Life after Debt. Christianity and Global JusticeWritten by Michael Northcott Reviewed By Andy Draycott
Michael Northcott has written an excellent little book expressing a determined hope for a life after debt. Its excellence lies not so much in the originality of the arguments presented, but rather in their ingathering. The author begins each chapter with a story ‘designed to draw the reader into direct engagement with the subject of the chapter through personal encounter’. These stories are composites of verbatim reports from testimonies taken by Christian Aid workers in different locations around the South. (‘South’ and ‘North’ being the terms Northcott adopts for either side of the world’s economic divide, rather than assuming a crass geographical divide.)
This is more than a post-modern stylistic choice, for the book develops a critique of markets, free trade liberalisation and consumerism that is based on the growing trend to see development in holistic, personal terms, with initiatives such as ‘barefoot banking’, credit unions and fair trade (122 ff.). In the face of the debt crisis, this critique, Northcott argues, unmasks the hypocritical self-interest that the North projects, through supposedly well-meant structural adjustment programmes run by the International Monetary Fund. Such programmes do not have as their aim the help of persons, but the maintenance of a global economic order which has the inevitably vaster Northern financial interests at heart. Northcott makes proposals for ethical regulation of the global economy by way of exploding the myth of the totally free and unregulated market. Don’t worry if you are not an economist. Northcott does not assume economic expertise in his readers although he does show that the matters of the global economy cannot be addressed simplistically, even if the root spiritual cause is simply idolatry.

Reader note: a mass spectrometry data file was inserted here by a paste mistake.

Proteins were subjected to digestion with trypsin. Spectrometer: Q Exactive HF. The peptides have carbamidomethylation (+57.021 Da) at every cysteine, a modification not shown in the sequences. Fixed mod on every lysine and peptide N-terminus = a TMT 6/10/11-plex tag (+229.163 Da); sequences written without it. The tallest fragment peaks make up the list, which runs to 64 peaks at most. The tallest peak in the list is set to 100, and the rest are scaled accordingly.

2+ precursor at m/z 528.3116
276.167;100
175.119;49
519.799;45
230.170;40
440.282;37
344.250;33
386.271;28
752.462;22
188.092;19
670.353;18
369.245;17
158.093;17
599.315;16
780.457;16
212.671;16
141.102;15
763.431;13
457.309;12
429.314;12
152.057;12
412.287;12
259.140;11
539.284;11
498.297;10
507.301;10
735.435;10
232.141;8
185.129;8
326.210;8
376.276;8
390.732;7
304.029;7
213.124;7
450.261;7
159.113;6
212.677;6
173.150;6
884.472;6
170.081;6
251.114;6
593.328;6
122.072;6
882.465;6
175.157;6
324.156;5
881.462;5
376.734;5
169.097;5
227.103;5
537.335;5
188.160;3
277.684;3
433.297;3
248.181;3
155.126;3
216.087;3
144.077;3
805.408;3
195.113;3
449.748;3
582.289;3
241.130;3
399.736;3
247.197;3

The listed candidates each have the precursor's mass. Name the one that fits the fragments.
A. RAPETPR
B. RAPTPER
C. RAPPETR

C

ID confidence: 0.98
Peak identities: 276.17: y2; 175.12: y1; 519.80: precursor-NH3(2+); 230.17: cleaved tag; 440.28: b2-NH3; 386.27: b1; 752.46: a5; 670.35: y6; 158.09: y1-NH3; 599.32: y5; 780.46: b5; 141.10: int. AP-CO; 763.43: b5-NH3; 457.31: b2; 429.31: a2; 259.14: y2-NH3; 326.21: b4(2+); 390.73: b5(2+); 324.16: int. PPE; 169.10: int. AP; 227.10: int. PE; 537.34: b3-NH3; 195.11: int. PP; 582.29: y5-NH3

Each chapter ends with a Christian theological critique of the preceding discussion. Helpfully the much used notion of structural sin is clarified: ‘For sinful structures to be built and sustained requires the actions and consent of sinful people’; elsewhere we find recourse to the biblical teaching on idolatry and gift-giving (64 ff.), a tempering of an African theology that has veered too close to political Messianism in its triumphalism (90), and a developing theme that sees the church as a necessary model of community in the world.
Refreshingly Northcott seeks to learn and engage with theologians from the South, including Pentecostal, Roman Catholic and Ethiopian Orthodox. These are geographically drawn from African, Indian and South American sources. Appended to each chapter is a discrete list of sources alongside contact addresses and web sites of relevant organisations, including both governments and non-governmental organisations. The packaging is therefore one of a publication in the social sciences.
Although this book may not appear to be one of continuous and sustained theological and moral reflection it is clear that, for the author, the response of Christianity in favour of global justice is one of obedience to evangelical truth, so that it might recognise the good in secular efforts in this area whilst not surrendering the right, under Jesus’ sovereign Lordship, to critique underlying currents of humanist ideology-idolatry (176). The theological methodology underlying the book is that of engaging in reflection upon truth, (including the truth of the present human situation), and so bringing God’s prior word to bear as the normative fund for subsequent deliberation on action. If the fully fleshed political theology is to be found elsewhere we should be all the more grateful for the author’s readiness to bring a clear unifying analysis to the disparate cases along with questions that lobby for our attention, prayer and action.
La Mirada, California, USA